A week and a half ago, the Capital exploded in vaguely anti-government sentiment. Tuesday was supposed to be the anti-Glenn Beck crowd's rejoinder: 150 health care rallies around the country, sounding a clarion call for the public option. In Washington, a band of about 20 activists gathered on a barren strip of Pennsylvania Avenue while the occasional passerby scuttled past, probably late to lunch. "We are fired up! We are ready to go!" an organizer yelled, as if trying to convince herself.
This Saturday afternoon, at the Values Voter Summit in Washington, the time for ideological issue training had arrived, and a breakout session on climate change was packed.
On Wednesday, the Interior Department finally terminated a program few people had ever heard of: the royalty-in-kind (RIK) system, which allowed oil and gas companies to drill in public lands and pay the government in oil, rather than cash. Over the past decade, the program, run out of an office in suburban Denver, had allowed companies to underpay the government by $10 million.
Earlier this week, Thomas Wire of the London School of Economics published a study concluding that improved family planning is one of the most effective methods of reducing greenhouse-gas emissions we’ve got.
The food community in Washington, D.C., has been abuzz over the Michelle Obama-backed plan to open a farmers' market near the White House, starting Thursday. Powerful imagery, that: Think of the photos, with mounds of rosy tomatoes and peaches against that alabaster abode! Certainly a symbol of this administration’s commitment to sustainable agriculture, building off FLOTUS’s veggie garden on the lawn. Hang on, though. Other than the Obamas, pretty much nobody lives around Lafayette Park, where the new market is slated to open.
On Saturday, September 12, America threw a gigantic temper tantrum in Washington D.C. Organizers called it the “largest gathering of fiscal conservatives in history,” and they’re probably right. But for an angry, anti-government fit, the march was remarkably civil. They had come in large bands--14 buses from Morristown, New Jersey; 12 from Harford County, Maryland--prepared with picnic baskets and lawn chairs. They festooned their hats with teabags and dressed in Revolutionary-era finery.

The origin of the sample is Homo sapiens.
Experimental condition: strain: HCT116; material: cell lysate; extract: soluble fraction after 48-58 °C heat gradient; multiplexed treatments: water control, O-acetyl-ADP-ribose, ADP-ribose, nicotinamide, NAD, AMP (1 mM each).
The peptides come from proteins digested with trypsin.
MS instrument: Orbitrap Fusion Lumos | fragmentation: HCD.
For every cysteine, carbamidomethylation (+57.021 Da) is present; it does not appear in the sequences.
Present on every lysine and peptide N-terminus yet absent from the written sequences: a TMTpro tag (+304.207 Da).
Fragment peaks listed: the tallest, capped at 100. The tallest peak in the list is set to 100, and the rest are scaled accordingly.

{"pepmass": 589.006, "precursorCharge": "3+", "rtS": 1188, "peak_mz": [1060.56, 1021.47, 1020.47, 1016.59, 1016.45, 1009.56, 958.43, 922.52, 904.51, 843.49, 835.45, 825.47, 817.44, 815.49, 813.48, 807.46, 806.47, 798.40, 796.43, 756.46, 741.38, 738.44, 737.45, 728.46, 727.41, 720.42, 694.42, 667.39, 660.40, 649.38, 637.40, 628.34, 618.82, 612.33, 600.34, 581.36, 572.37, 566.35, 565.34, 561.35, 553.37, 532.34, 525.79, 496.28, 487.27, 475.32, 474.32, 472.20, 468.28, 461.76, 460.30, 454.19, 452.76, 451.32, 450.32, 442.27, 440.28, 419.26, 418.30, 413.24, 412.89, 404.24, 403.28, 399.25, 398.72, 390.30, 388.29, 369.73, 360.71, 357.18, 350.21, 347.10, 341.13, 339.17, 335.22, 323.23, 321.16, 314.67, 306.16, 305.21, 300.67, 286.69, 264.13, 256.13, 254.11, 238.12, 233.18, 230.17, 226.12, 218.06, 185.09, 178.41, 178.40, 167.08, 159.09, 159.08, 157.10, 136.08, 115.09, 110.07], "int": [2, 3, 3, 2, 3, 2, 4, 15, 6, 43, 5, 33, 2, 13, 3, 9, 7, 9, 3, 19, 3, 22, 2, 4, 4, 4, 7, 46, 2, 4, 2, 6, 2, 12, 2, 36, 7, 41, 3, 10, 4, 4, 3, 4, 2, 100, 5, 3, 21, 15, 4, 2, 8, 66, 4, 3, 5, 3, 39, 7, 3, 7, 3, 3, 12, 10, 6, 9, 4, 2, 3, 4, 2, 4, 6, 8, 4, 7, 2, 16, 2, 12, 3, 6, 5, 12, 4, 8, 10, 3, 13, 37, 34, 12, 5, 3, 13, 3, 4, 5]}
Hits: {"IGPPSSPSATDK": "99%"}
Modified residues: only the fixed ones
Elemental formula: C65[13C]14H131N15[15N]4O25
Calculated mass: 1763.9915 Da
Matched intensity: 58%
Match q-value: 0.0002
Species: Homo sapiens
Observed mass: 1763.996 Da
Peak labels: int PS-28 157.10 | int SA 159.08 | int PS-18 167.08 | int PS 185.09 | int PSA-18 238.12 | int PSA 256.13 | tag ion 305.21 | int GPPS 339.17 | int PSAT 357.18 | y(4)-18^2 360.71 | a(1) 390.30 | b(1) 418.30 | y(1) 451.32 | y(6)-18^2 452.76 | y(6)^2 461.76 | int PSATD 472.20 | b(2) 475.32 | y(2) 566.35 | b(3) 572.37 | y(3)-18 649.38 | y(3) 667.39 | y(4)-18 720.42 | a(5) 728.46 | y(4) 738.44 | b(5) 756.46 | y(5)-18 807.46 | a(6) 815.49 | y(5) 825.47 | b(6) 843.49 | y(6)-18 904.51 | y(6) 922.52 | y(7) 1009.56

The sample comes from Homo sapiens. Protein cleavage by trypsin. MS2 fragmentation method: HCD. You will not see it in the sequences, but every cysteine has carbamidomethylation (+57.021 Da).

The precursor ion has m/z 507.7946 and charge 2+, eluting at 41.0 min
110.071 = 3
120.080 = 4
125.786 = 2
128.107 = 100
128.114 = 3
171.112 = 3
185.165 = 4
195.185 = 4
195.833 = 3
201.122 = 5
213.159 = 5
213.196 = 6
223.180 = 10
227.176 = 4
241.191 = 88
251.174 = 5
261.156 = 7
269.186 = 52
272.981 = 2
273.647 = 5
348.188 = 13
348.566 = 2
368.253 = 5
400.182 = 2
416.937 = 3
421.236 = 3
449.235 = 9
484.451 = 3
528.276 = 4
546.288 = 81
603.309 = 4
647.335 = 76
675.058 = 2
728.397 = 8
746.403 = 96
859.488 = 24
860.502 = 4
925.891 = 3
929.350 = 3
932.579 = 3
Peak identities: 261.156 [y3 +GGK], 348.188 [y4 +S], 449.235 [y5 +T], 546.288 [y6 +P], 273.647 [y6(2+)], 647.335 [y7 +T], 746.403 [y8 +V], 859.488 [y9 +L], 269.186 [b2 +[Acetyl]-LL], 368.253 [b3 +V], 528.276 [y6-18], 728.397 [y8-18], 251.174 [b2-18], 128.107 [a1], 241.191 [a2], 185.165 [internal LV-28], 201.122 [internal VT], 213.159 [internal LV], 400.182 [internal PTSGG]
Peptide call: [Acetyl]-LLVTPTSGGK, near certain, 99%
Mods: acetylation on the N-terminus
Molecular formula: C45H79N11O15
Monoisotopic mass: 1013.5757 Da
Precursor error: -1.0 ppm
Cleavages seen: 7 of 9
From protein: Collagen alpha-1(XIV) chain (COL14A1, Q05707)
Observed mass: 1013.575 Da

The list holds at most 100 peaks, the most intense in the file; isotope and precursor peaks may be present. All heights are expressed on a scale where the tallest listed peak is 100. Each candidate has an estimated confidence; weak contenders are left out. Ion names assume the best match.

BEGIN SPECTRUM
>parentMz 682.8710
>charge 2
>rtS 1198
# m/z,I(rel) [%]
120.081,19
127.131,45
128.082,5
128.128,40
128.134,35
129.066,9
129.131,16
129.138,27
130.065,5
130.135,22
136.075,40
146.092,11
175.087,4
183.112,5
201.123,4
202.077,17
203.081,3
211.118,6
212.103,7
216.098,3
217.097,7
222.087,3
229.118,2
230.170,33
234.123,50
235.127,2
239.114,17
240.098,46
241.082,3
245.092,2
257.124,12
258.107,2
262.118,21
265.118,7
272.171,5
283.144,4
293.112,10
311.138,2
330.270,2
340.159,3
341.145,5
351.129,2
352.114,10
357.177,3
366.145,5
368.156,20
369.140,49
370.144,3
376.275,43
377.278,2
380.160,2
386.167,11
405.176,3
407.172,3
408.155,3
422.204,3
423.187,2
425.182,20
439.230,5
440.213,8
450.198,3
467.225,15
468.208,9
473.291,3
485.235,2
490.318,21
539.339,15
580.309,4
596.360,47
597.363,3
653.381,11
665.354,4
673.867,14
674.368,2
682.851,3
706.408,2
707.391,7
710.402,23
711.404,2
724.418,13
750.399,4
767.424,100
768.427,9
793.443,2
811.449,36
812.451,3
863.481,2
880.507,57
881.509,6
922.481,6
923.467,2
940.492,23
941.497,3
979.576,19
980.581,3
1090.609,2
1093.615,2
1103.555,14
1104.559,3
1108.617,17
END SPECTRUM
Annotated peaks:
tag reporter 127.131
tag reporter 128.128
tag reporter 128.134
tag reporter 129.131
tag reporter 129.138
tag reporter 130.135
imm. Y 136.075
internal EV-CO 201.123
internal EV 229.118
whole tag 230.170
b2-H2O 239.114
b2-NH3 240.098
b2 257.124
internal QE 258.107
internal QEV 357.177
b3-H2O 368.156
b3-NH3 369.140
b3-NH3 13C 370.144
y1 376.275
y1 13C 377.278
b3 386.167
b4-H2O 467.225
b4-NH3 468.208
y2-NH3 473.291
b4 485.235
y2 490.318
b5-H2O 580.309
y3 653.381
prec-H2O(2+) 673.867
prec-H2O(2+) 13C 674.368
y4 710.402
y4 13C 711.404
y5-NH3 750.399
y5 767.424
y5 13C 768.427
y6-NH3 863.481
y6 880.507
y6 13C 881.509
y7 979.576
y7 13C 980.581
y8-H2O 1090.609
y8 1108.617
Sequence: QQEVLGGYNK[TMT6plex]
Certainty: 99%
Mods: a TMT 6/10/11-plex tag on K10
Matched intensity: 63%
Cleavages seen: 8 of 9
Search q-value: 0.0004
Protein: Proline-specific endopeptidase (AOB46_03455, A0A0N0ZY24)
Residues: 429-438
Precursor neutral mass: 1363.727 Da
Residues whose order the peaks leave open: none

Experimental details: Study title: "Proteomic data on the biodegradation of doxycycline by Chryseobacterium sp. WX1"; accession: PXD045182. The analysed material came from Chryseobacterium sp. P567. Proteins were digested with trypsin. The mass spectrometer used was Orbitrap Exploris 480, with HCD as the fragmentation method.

Back in May, the EPA surprised a lot of people when they gave the greenlight to 42 out of the 48 permits for mountaintop-removal mining that were under review, saying that none of the approved projects "would permanently impact high-value streams that flow year-round." Many environmentalists have grumbled that the practice of blowing up mountains to get at the minerals underneath should be stopped altogether, and the move was a warning that the Obama administration might chicken out of its green agenda. But yesterday’s announcement was a sign that a permanent change might well be in the works:
In a 47-minute, 5482-word speech, President Obama hit some words hard--and avoided others entirely. Below is a tally for selected keywords from his remarks as prepared. (Rep.
Writing in today’s Wall Street Journal, Jeffrey Ball discovers there are people who don’t want renewable energy projects going up in their backyards—the "new NIMBYs," he calls them, fueling a "backlash" against solar and wind plants. But Ball only tells one side of this story. It is true that in some places, people aren’t excited about wind turbines on their ridgelines; he even quotes a couple of them. So did The New York Times, back in 2006—the people raising a ruckus about these sorts of projects may be NIMBYs, but they’re hardly new.
So, the Republicans want a rebuttal to President Obama’s big health care speech next Wednesday. A “balanced perspective,” John Boehner says, can “only be achieved” by a response on network television from one of their own. There are two strange elements to this approach. One is the brouhaha Republicans made shortly after Obama’s election about the apparently nonexistent attempt to revive the Fairness Doctrine, which cropped up again just last month.